I’m not going to respond to the sealioning in MC’s comments here (though I did cover the answers in another recent comment on the post they commented on), but Aidan’s post actually is a good compare/contrast to discuss why I believe Aidan’s post was not a slate and the Sad Puppies/Rabid Puppies was.
Because, frankly, if you don’t think that setting up a sockpuppet site (or a hundred), declaring a slate of “SJW” works, and infesting it with a few pets to write blog comments (perhaps even buying a few fiverr gigs for even more comments) isn’t going to happen, well, that’s naive.
So, what defines a slate, then?
Well, let’s look at a bit of unpleasant second-world history for some actual historic usage, tweets by Rose Lemberg that were storified by Charles A. Tan. Actual gulag tales there.
Clearly, we don’t mean anything that dramatic with bloc voting in the Hugos. One hopes.
For starters, there’s the obvious results-based approach. Let’s look at successful nominations this year:

Slate/List Successful Nominations Failed Nominations
Rabid Puppies (Slate) 55 12
Sad Puppies (Slate) 49 11
Aidan Moher (List) 8 34

Aidan’s list includes two Best Novel nominees, one Long Form nominee (shared with the puppies), one Best Pro Editor Short Form nominee, one Best Professional Artist nominee, and three Best Semiprozine nominees. What’s particularly interesting—and perhaps most compelling given how much of Aidan’s blog is about art—is that his sole Fan Artist nomination wasn’t on the final ballot at all. This was the sole puppy-free category, too.

A Better Measure of Influence: the MilliScalzi

Google ranks pages; Alexa ranks sites. Alexa ranks are used by all kinds of companies to measure influence. The ranking (lower is better) means: how many sites are more influential than you are?
In this case, the milliScalzi is defined as:
1000 * (Scalzi’s Alexa Rank) / (Your Alexa Rank)

Name Alexa Rank MilliScalzis
John Scalzi 84,424 1,000
Vox Day 86,085 981
Larry Correia 124,256 679
Brad Torgersen 199,682 423
Sarah Hoyt 238,721 354
John C. Wright 265,307 318
Mike Glyer / File 770 296,754 284
Aidan Moher 525,045 161
Deirdre Saoirse Moen 579,880 146

So, given that Aidan and I hang around in the same milliScalzi hood, I feel I can say about how much influence he had this year. Let’s put it this way: it only took 23 nominations to get on the fan artist ballot, and his nomination didn’t make it onto the list.

More Compelling Reasons I Don’t Consider Aidan’s List a Slate

  1. Aidan didn’t highlight his own work. Do I need to explain how the puppy slates differed in that regard?
  2. Aidan posted it on March 9th (though he’d posted novel thoughts earlier), and nominations closed less than a week later. The Sad Puppies 3 slate was posted at the beginning of February. While I could also see a case being made for people just nominating without reading, I believe the extra lead time is a significant factor.
  3. A slate with little to no effective conversions (in the marketing sense, by which I mean people taking action) is not a slate. Given that the fan artist influence didn’t push his candidate up and over, I think the “slate” argument is truly a non-starter.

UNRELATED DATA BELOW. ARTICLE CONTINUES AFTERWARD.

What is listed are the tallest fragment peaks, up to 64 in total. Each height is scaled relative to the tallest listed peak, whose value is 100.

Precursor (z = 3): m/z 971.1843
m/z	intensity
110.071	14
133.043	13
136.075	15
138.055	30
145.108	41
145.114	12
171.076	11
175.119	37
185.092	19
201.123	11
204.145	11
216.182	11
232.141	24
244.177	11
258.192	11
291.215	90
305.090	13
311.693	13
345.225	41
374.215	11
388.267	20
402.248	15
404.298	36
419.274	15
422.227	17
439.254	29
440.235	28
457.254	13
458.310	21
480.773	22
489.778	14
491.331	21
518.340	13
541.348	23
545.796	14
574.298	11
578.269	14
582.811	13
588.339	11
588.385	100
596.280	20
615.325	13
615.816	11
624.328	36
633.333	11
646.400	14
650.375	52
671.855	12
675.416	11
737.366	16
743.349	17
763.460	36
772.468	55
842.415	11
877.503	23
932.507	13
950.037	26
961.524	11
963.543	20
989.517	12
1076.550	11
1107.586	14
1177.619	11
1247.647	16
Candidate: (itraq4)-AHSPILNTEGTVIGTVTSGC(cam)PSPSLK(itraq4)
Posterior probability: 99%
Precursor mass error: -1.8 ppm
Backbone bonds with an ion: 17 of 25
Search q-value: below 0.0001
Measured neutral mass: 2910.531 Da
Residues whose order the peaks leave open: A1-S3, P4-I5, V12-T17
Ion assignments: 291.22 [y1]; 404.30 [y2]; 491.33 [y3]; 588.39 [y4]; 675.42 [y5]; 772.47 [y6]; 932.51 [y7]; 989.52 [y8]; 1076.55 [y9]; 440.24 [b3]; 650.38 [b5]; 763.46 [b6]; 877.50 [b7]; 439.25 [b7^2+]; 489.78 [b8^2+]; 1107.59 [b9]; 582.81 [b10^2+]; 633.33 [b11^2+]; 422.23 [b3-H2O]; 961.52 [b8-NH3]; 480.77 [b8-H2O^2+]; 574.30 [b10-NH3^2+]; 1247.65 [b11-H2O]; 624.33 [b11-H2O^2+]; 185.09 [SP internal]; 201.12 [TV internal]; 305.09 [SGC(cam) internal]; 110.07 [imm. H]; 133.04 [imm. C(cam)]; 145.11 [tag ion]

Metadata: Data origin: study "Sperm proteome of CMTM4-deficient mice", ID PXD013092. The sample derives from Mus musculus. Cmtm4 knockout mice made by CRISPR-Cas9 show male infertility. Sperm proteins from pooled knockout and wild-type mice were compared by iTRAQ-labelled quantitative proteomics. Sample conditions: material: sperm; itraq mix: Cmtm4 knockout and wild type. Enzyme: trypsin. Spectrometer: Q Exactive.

Just to put this in perspective, here are my blog stats for that same period:
march9-15-stats
Still, I think it’s poor form to post one’s full nomination list if one has any significant influence—and Aiden having won a Hugo last year means he has some. There are bound to be hurt feelings about who was left out, even if they’d never say so. (And no, I’m not the least bit offended or hurt. I’m glad I’m not on the final ballot this year. I feel for my friends who are.)

Hugo Awards Nomination Ideas

I kind of like this one because I think it’ll take more pressure off people who feel they haven’t read the whole field.

  • One nomination per (some new member type) member per category;
  • Two nominations (currently 5) per supporting member per category;
  • Four nominations (currently 5) per attending member per category.

I think only having one or two things would feel less overwhelming for someone who hadn’t read as widely.

In Other News

In other news, Worldcon has a new gavel (which Rick suggested be named Grabthar’s Hammer), and master filker Tom Smith has a Sad Puppies filk. With a choir.
Puppy nominee Lou Antonelli calls me a Nazi after I tossed him off my blog. (Nazi screencap here.) Protip: when your opening paragraph asserts a position I do not hold and tries to argue with me about it, things will not go well for you.
My honest reaction was amusement: you think you’re a legitimately-nominated Hugo Award nominee for Best Short Story (and Best Related Work)—and that’s the best you’ve got? Really?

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Hugo Awards: Eric Flint Speaks, and Final Nomination Changes

16 April 2015

The Hugo Awards
Summary of what’s in this post: the final Hugo Awards nomination changes, a discussion of a great post about the Hugo Awards from Baen author Eric Flint, and a constructive suggestion to those who, like the puppy sympathists, feel their own favorite works are being left out of the big table. And, at the end, I have a suggestion.

Final Hugo Awards Nomination Changes

I’ve updated the Puppy-Free Hugo Award Voter’s Guide to reflect the changes in the Hugo Awards nominations after two nominations were declared ineligible and after two nominees withdrew their works. The tl;dr version: Puppy-free works have been added in Best Novel (The Three-Body Problem by Cixin Liu, translated by Ken Liu) and Best Novelette (“The Day The World Turned Upside Down” by Thomas Olde Heuvelt, translated by Lia Belt). Congratulations to all the new nominees, and condoliolations (congratulations on having been nominated, condolences for the situation leading to no longer being on the ballot) to those who withdrew or were declared ineligible.